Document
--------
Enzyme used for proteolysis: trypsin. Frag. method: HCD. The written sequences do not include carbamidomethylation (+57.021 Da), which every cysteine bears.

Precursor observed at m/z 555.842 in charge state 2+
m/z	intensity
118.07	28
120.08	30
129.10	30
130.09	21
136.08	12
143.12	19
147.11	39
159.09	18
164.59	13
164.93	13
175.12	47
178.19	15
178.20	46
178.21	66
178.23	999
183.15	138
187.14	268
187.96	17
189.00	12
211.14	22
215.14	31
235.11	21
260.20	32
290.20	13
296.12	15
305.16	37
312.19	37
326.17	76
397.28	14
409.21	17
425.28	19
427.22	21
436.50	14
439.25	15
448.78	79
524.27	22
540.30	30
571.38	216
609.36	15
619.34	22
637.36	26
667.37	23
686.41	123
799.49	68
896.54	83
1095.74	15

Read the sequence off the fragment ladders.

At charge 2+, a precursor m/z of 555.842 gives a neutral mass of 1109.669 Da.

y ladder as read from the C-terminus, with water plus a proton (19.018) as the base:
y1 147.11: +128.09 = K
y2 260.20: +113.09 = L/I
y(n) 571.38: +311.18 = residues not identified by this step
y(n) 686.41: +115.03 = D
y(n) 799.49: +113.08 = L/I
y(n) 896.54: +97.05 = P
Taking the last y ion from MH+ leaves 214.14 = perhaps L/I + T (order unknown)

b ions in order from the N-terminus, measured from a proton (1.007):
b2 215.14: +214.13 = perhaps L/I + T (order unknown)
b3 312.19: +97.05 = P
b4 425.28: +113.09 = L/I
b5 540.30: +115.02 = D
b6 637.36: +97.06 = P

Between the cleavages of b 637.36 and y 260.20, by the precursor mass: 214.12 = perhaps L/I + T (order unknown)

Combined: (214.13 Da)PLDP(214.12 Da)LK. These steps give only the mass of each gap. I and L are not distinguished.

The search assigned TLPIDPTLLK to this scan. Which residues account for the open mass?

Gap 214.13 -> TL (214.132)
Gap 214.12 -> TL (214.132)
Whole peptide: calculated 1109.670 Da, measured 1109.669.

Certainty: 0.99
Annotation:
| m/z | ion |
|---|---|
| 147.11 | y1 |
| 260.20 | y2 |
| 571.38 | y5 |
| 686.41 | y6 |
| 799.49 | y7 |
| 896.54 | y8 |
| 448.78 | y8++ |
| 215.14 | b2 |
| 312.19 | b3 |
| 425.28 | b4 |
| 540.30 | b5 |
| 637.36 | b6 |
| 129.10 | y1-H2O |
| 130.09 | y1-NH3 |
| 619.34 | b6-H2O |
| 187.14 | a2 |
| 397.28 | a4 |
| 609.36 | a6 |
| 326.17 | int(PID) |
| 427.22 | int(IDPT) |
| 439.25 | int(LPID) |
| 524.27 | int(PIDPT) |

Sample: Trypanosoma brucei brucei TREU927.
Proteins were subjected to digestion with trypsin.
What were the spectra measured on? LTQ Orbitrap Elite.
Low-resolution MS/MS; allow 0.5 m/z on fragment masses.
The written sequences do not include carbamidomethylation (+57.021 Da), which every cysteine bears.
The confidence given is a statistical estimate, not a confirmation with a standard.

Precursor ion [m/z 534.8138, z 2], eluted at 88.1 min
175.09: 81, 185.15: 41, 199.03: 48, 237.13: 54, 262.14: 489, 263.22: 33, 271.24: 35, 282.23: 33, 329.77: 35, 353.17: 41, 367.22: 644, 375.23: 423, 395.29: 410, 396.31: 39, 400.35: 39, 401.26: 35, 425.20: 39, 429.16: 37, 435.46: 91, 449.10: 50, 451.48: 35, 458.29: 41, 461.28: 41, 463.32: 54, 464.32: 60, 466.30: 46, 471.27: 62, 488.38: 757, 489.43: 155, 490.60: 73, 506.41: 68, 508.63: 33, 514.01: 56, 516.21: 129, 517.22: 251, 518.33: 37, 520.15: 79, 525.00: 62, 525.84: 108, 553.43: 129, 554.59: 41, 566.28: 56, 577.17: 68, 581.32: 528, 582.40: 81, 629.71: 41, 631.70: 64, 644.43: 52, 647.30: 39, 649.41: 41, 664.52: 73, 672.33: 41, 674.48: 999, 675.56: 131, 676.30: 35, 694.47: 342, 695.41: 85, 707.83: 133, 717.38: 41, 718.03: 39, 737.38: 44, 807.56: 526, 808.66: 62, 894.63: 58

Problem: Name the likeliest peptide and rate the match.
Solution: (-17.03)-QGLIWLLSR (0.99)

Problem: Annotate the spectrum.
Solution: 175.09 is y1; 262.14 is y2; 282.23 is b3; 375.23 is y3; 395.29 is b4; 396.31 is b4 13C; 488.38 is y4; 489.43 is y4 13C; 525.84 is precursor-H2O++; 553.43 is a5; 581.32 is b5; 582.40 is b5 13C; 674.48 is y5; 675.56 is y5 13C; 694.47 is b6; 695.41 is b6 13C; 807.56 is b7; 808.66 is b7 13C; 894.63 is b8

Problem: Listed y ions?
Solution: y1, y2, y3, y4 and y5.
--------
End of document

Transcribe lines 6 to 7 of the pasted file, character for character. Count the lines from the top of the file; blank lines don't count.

129.10	30
130.09	21